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Atopic Skin Disease in Cats

“Daisy” was a beautiful white Persian cat with the most amazing yellow-gold-coloured eyes

“Daisy” was a beautiful white Persian cat with the most amazing yellow-gold-coloured eyes. Her owner had brought her in on a few occasions now, with itchy inflamed skin and hair loss. A seasonal pattern was noted on checking when these episodes occurred, and after further work ups and a referral to a Veterinary Dermatologist, it was confirmed that beautiful “Daisy” had Atopic skin disease. 

Atopic dermatitis (Atopy) is a skin condition generally caused by an allergy to something in the environment, such as tree or grass pollens, moulds, or dust mites. 

Atopy causes symptoms such as itchy, inflamed skin, a rash and fur loss. It can develop at any age and in any breed of cat, although it is more common in certain breeds, such as the Abyssinian and Devon Rex. Atopy is a common condition in dogs but is quite rare in cats, before diagnosing it your vet will want to rule out other, more common causes of itchy skin, such as fleas and flea-bite dermatitis.  

Atopic dermatitis is generally caused by an allergy to substances in the environment such as grass and tree pollens, moulds, and house dust mites. This allergic reaction causes the affected skin to be reactive inflamed and itchy.   

Treatment for atopy often includes avoiding the things your cat is allergic to, medications to alleviate the itch, immunotherapy to control the allergic response and skin supplements to ensure a healthy skin. 

Symptoms include Itchy skin, Over-grooming (licking, chewing, biting), Hair loss, and hair thinning especially over the head, neck, sides, tummy armpits and inner thighs, an inflamed rash, recurrent ear infections and flaky and thickened skin. 

Whatever the cause, itchy skin very rarely goes away in its own, and is likely to eventually make your cat feel uncomfortable and miserable. 

Atopy can be caused by many things, including grass and tree pollens, dust mites and moulds. Blood and skin tests can be used to try to find out what your cat is allergic to. Skin testing is more reliable than blood testing, and for this, your vet may refer your cat to a consultant Dermatologist. Cats with atopy are very often allergic to more than one thing i.e., certain foods, as well as allergens in the environment. It can be helpful to find out what your cat is allergic to. However, this is not always easy, and often does not change the treatments that they may need to alleviate their atopic symptoms.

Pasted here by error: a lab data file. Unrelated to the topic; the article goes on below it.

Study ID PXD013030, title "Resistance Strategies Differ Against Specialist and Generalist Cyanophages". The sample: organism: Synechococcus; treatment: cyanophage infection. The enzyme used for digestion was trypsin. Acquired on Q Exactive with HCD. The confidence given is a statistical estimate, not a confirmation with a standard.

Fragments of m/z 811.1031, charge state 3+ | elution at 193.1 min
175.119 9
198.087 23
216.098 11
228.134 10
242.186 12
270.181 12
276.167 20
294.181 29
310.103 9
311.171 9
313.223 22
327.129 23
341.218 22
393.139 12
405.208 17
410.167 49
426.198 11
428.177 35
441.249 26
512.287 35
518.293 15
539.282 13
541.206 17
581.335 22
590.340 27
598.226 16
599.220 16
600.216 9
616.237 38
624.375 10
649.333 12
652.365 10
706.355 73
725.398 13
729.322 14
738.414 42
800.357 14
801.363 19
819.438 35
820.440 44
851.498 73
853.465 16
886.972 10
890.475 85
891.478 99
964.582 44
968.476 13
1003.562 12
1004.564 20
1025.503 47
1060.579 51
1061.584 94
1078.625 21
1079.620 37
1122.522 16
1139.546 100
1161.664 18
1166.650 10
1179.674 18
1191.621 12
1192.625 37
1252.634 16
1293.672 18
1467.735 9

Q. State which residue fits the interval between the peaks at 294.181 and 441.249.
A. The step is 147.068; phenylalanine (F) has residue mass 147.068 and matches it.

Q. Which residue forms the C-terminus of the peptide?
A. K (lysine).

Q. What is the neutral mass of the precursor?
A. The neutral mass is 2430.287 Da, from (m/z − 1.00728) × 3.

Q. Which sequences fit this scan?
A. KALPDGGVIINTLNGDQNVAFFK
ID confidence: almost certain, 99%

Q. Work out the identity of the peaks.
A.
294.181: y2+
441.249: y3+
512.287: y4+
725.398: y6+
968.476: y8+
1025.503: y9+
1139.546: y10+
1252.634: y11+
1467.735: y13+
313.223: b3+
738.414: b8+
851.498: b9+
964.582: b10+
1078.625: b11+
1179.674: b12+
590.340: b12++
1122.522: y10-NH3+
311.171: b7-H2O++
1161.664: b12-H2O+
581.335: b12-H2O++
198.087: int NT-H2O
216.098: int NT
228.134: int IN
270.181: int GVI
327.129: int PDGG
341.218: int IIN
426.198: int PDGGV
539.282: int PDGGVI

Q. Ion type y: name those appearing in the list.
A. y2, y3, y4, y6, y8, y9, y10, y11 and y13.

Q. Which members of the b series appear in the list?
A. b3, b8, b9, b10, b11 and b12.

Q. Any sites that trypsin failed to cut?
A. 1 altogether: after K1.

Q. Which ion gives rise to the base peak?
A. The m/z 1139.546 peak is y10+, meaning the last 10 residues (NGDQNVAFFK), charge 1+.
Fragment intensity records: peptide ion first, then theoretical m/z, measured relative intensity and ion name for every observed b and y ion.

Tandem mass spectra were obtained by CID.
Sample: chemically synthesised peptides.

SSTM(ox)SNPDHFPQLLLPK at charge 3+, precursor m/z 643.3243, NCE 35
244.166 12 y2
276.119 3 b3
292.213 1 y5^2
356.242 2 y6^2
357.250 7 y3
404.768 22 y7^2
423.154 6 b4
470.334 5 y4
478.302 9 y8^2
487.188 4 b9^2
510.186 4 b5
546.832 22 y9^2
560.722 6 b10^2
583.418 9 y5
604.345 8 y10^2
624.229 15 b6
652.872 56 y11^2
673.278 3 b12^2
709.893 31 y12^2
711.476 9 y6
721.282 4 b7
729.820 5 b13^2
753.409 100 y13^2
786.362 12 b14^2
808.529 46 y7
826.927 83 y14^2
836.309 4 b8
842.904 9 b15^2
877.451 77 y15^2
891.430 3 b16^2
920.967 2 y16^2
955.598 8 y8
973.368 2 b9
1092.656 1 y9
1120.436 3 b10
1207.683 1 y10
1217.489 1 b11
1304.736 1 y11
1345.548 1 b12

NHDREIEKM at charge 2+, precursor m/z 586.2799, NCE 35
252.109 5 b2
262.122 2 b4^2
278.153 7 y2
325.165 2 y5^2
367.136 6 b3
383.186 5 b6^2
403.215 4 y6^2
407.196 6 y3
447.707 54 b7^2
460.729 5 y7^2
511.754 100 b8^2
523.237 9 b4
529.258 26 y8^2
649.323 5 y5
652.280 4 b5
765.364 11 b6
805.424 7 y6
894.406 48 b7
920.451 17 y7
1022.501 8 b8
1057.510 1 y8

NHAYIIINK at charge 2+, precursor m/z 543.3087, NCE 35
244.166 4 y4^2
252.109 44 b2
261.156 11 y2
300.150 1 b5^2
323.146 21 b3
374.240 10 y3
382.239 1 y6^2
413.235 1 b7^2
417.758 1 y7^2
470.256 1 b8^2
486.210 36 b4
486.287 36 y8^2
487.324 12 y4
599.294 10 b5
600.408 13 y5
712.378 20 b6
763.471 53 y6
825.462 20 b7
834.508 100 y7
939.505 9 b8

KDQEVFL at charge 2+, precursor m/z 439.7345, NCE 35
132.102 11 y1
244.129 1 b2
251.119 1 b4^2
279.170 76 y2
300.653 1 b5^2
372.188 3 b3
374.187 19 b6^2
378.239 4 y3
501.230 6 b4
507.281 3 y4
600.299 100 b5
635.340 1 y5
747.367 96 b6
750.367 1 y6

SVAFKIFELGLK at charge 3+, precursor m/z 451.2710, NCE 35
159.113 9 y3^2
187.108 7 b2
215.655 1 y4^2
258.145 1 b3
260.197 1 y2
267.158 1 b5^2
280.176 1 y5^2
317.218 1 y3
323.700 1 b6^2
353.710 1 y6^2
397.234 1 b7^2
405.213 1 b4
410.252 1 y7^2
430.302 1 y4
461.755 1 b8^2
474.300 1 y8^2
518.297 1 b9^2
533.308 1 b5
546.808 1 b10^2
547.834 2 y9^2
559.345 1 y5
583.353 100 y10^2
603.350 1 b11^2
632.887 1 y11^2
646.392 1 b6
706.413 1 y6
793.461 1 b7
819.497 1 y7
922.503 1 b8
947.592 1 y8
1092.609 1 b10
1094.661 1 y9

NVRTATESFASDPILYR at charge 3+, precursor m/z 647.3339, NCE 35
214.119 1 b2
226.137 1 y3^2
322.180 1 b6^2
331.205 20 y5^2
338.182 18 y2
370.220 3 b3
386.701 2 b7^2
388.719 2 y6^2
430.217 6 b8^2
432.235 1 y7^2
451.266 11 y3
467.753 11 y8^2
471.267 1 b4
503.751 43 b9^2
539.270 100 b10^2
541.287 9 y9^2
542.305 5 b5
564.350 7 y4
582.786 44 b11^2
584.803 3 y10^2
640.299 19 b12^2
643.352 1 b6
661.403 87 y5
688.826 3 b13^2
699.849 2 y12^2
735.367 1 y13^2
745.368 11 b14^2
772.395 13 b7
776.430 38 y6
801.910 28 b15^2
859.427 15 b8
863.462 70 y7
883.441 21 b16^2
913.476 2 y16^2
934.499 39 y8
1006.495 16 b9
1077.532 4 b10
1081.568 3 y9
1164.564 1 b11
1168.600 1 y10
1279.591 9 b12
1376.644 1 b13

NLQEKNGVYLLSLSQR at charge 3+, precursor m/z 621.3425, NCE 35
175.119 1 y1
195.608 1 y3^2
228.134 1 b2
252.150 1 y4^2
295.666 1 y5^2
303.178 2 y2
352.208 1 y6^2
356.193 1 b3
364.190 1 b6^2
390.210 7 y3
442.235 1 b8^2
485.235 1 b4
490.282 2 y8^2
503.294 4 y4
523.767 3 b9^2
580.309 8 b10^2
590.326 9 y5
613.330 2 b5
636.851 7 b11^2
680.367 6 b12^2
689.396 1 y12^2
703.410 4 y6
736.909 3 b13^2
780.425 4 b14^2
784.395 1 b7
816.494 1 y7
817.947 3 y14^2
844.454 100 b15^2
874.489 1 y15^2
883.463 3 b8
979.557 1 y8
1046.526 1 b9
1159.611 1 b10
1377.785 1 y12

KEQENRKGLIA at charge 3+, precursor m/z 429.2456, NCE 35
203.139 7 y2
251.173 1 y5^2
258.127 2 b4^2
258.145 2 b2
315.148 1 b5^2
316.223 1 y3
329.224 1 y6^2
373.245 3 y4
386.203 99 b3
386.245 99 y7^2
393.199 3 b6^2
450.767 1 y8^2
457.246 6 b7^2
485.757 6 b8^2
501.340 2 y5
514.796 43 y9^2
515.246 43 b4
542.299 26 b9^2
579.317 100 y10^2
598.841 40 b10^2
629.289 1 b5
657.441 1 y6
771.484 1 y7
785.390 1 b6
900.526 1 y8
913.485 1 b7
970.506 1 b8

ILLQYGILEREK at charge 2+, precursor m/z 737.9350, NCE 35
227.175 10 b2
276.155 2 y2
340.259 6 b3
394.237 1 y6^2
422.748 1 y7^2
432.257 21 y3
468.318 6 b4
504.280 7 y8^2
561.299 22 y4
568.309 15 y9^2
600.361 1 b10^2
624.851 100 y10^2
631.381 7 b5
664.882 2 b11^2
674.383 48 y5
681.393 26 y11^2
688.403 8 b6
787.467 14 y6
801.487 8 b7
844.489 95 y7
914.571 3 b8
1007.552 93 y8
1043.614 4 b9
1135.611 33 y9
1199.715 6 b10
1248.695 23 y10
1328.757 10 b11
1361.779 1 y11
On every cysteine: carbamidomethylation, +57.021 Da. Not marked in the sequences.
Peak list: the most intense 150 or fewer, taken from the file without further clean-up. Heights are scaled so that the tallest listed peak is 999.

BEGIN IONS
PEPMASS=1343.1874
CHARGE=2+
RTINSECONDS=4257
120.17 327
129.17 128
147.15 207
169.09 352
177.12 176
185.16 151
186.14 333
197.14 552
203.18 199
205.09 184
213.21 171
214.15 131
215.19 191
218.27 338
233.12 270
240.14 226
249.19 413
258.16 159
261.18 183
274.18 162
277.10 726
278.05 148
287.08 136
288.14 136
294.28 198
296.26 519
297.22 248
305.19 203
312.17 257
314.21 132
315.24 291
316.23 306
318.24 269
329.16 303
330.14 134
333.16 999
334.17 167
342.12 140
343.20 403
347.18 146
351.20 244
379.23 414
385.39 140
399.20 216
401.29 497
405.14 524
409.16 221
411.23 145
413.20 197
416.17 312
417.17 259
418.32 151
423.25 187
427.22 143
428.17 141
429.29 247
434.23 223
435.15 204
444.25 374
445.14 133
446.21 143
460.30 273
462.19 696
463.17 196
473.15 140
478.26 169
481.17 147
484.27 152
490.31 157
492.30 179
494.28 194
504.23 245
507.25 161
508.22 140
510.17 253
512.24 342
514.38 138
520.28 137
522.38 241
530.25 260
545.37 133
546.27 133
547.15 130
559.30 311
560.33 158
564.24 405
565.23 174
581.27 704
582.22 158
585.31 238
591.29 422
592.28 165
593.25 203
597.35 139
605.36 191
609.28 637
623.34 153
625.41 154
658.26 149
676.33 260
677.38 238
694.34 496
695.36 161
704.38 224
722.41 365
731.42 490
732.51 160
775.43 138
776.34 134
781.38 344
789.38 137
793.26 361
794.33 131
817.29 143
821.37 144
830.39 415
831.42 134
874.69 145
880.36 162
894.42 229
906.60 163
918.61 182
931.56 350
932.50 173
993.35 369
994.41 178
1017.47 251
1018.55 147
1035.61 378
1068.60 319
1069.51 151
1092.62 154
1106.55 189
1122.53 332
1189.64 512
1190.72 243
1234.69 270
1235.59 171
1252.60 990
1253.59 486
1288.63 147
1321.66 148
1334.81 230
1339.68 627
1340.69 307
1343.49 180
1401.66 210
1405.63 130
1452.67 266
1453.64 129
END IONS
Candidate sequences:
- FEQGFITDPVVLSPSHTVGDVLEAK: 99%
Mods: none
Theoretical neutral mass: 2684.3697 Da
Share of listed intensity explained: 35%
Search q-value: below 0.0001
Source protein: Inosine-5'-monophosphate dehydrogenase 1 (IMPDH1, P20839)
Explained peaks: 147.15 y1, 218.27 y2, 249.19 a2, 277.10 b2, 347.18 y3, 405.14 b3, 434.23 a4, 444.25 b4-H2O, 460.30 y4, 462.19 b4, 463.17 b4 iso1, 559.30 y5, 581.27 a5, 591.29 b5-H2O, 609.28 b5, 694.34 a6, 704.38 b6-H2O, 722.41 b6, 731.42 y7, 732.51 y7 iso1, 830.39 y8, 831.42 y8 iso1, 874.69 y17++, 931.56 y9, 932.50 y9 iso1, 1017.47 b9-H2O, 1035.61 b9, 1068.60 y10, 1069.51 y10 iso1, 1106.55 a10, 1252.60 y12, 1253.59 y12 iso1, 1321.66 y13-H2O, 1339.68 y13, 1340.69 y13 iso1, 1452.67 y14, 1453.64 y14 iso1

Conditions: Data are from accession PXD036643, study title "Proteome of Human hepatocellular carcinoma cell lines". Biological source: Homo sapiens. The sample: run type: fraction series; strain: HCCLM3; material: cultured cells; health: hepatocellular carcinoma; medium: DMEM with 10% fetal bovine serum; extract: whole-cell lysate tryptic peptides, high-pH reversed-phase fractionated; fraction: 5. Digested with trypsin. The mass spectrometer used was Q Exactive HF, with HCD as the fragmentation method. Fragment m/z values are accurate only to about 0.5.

If your cat has chronic atopy, they often will need lifelong management involving: Medicines used to control itchy skin; Immunotherapy vaccination treatments to try to counter the allergic response and by managing and avoiding the suspected allergy “triggers”. For example, in the winter cats indoors can react to allergens such as house dust mites. In the spring and summer, seasonal flower, tree, or grass pollen allergens may trigger skin rashes and inflammation.  In the autumn, the dampness and humidity can lead to mould spores, causing allergic reactions. Also, when flea populations rise indoors in the winter months and again in the warmer summer months, your cat may suffer allergic reactions to flea bites, so always make sure they have good, year-round flea protection. It is possible to reduce exposure to some allergens by: Vacuuming and dusting regularly; Keeping affected cats indoors when the seasonal pollen count is high; and by not using air fresheners and other irritant sprays in the home. 

Another way of managing atopy, is to control the symptoms of inflamed, itchy skin with medical management. Steroids, and other anti-itch medications can be used. These do not solve the allergic root cause of the problem, but they can alleviate and suppress the severe "itch-scratch" symptoms.  Antibiotics may be necessary if your cat develops a secondary skin infection because of severe skin inflammation. Your cat may be prescribed eardrops if they develop a secondary ear infection. If your cat has undergone testing to find out what they are allergic to, they can also be given tailor-made immunotherapy vaccines to reduce the allergic reaction they experience. Immunotherapy vaccines may need to be given regularly often throughout your cat's life. Immunotherapy does not work for every cat and additional anti-itch medications are still often needed to reduce symptoms. Skin supplements aim to improve general skin health, they can assist in providing and promoting a good, strong skin barrier. Your vet may also recommend a special prescription diet to keep your cat’s skin as healthy as possible. Your cat may have ‘flare-ups’ from time to time, but by working closely with your vet, or veterinary dermatologist, you will be able to catch and treat their symptoms quickly.   

“Daisy” has responded very well to her advised medical treatments, which are used for her seasonal skin allergies over the Spring and Summer months. 

Atopy can cause a lot of distress and discomfort. Having constantly itchy, sore skin can make a cat very miserable, but with a successful treatment and a good long-term management plan in place, they can have a much more comfortable life.  


Alison Laurie-Chalmers, 

Senior Consultant, 

Crown Vets. 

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